Taipei, A Vietnamese migrant worker, who recently tested positive for COVID-19 in his home country after leaving Taiwan, was likely infected while he was in quarantine there, Vietnam health authorities told Taiwan on Wednesday.
The message was delivered via the National IHR Focal Point, a communication channel set up under the World Health Organization’s International Health Regulations, the Central Epidemic Command Center (CECC) said.
The patient, a Vietnamese national in his 40s who was working in northern Taiwan, returned home on Aug. 7, according to the CECC.
He tested negative for COVID-19 at the airport upon arrival, before being transported to a Vietnamese government-run quarantine facility, where he was put in a room with two other people, the CECC said.
The two Vietnamese roommates – one who had returned from United States and the other from Japan – began showing symptoms on Aug. 12 and were later confirmed to have COVID-19, the CECC said.
The Vietnamese migrant worker from Taiwan began experiencing COVID-19 symptoms such as a fever, a sore throat and abdominal cramps and tested positive for COVID-19 on Aug. 17, the CECC said.
He was deemed by Vietnamese authorities to have been infected by his roommates, the CECC said, adding that it was closing the case.
Three other cases of COVID-19 linked to Taiwan were also declared closed by the CECC on Wednesday, after all of their known contacts in Taiwan tested negative for the disease and COVID-19 antibodies.
The first is the case of a Belgium engineer in his 20s, who entered Taiwan on May 3 and went into the mandatory two-week quarantine.
While in Taiwan, the man was working as a technician in Taipei and Changhua County and had no symptoms of the disease. In late July, when the man decided to return to his country, a COVID-19 test was required before he could travel, and he tested positive.
He was hospitalized in Taiwan, and the CECC traced 473 contacts, all of whom tested negative for the COVID-19 virus and antibodies, CECC advisor Chang Shan-chwen (張上淳) said Wednesday.
Based on the tests and other factors, the CECC has concluded that the patient most likely was infected with COVID-19 before he entered Taiwan, Chang said.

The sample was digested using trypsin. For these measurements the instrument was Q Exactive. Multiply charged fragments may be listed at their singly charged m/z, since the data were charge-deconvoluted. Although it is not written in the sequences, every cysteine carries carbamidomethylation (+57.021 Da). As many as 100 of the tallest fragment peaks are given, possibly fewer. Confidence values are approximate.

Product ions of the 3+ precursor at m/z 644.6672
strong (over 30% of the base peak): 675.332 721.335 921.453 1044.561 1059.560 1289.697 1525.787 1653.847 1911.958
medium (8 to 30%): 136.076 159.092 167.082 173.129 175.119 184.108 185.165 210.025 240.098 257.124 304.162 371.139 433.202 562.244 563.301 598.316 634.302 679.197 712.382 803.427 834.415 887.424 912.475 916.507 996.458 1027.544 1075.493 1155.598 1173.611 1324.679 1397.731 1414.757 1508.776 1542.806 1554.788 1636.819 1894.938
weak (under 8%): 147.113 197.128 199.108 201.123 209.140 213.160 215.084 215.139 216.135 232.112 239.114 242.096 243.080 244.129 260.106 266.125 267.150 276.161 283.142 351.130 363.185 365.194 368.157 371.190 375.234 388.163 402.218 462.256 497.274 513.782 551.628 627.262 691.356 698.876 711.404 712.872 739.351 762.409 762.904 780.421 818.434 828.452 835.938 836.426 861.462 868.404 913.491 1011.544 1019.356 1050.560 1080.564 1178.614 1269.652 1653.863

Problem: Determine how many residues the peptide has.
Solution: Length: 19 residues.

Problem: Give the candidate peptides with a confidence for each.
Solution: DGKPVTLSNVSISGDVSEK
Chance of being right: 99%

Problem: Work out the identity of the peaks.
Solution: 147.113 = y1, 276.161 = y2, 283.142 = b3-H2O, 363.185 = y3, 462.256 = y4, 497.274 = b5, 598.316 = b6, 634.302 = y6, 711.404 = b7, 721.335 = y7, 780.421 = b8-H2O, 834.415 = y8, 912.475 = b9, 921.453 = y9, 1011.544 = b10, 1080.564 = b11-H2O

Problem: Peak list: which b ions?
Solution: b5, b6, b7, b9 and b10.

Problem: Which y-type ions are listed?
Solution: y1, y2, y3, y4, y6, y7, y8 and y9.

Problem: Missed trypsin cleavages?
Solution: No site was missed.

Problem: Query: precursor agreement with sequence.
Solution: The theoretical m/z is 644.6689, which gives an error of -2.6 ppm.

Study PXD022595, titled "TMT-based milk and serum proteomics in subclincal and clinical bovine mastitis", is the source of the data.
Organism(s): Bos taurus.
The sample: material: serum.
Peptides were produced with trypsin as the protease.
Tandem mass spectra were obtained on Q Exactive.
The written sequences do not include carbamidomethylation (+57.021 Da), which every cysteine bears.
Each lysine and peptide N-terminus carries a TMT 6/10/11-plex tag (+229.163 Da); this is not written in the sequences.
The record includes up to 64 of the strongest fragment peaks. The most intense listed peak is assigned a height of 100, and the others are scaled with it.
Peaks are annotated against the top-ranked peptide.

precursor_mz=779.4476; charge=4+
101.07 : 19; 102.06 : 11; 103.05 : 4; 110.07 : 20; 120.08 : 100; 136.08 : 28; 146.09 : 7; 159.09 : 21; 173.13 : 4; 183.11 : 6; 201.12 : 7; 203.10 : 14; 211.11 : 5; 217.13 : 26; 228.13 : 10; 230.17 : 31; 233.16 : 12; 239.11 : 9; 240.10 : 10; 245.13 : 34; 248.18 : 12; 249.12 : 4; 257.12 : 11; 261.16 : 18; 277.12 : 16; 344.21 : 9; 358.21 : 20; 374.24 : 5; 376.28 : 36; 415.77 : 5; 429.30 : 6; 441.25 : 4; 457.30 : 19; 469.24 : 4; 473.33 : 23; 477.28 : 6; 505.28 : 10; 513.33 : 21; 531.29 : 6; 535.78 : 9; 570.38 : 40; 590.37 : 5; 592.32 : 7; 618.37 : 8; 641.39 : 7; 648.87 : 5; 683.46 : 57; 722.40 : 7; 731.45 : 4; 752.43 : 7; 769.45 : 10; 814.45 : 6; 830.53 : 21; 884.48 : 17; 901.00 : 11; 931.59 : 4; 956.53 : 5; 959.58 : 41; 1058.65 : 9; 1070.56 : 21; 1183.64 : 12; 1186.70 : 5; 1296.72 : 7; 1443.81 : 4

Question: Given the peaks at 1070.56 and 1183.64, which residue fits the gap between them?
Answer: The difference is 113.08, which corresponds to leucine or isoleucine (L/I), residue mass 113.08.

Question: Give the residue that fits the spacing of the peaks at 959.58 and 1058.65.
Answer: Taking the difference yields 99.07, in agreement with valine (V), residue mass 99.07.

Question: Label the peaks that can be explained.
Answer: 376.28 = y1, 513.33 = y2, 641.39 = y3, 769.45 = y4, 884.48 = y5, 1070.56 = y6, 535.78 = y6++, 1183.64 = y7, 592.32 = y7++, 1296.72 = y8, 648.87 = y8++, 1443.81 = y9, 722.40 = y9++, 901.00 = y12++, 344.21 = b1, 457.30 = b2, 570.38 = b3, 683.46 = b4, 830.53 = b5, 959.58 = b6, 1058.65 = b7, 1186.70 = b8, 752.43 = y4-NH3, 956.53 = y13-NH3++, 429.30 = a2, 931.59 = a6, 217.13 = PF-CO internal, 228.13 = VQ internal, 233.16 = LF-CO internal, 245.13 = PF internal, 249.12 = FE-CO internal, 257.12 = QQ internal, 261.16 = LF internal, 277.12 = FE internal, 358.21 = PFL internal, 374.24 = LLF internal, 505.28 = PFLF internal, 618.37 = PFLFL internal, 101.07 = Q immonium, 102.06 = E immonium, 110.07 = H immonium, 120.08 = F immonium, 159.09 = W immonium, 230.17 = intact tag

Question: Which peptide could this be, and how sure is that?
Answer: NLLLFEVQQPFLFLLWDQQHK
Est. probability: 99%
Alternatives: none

The patient reported experiencing a loss of taste and smell when he was in Belgium in March, and the gas exchange function in his lungs indicated that if he did indeed have a COVID-19 infection, it was at least three months ago, according to Chang.
The second case deemed closed by the CECC is that of a Taiwanese woman in her 50s, who returned from abroad on June 20 and left on July 27 for Hong Kong, Chang said.
She tested negative for COVID-19 upon arrival in Hong Kong, but was tested again after she broke quarantine there on Aug. 4, and the results came back positive a day later, Chang said.
The woman tested negative on Aug. 6 and Aug. 7, however, which is not the usual pattern for a COVID-19 patient, Chang said, adding that as Hong Kong has provided limited information, it is hard to determine her situation.
However, the 37 people identified in Taiwan’s contract tracing have all tested negative for the COVID-19 virus and antibodies, Chang said, adding that the CECC has decided to close that case as well.
The final case is a Japanese engineer in his 30s, who arrived in Taiwan on June 15 for work purposes, was in home quarantine until June 29, and returned to Japan on Aug. 1, Chang said.
He tested positive during Japan’s mandatory COVID-19 screening of all arrivals, but has not shown any symptoms so far, Chang said.
As in the other two cases, the man’s 104 known contacts in Taiwan have all tested negative for the COVID-19 virus and antibodies, Chang said.
In all three cases, the CECC has not found anyone in Taiwan who could have been the source of infection, neither has it identified anyone else who was infected by the patients, Chang said.
As the cases have not had any impact on Taiwan, they have been closed, he said.
Source: Focus Taiwan News Channel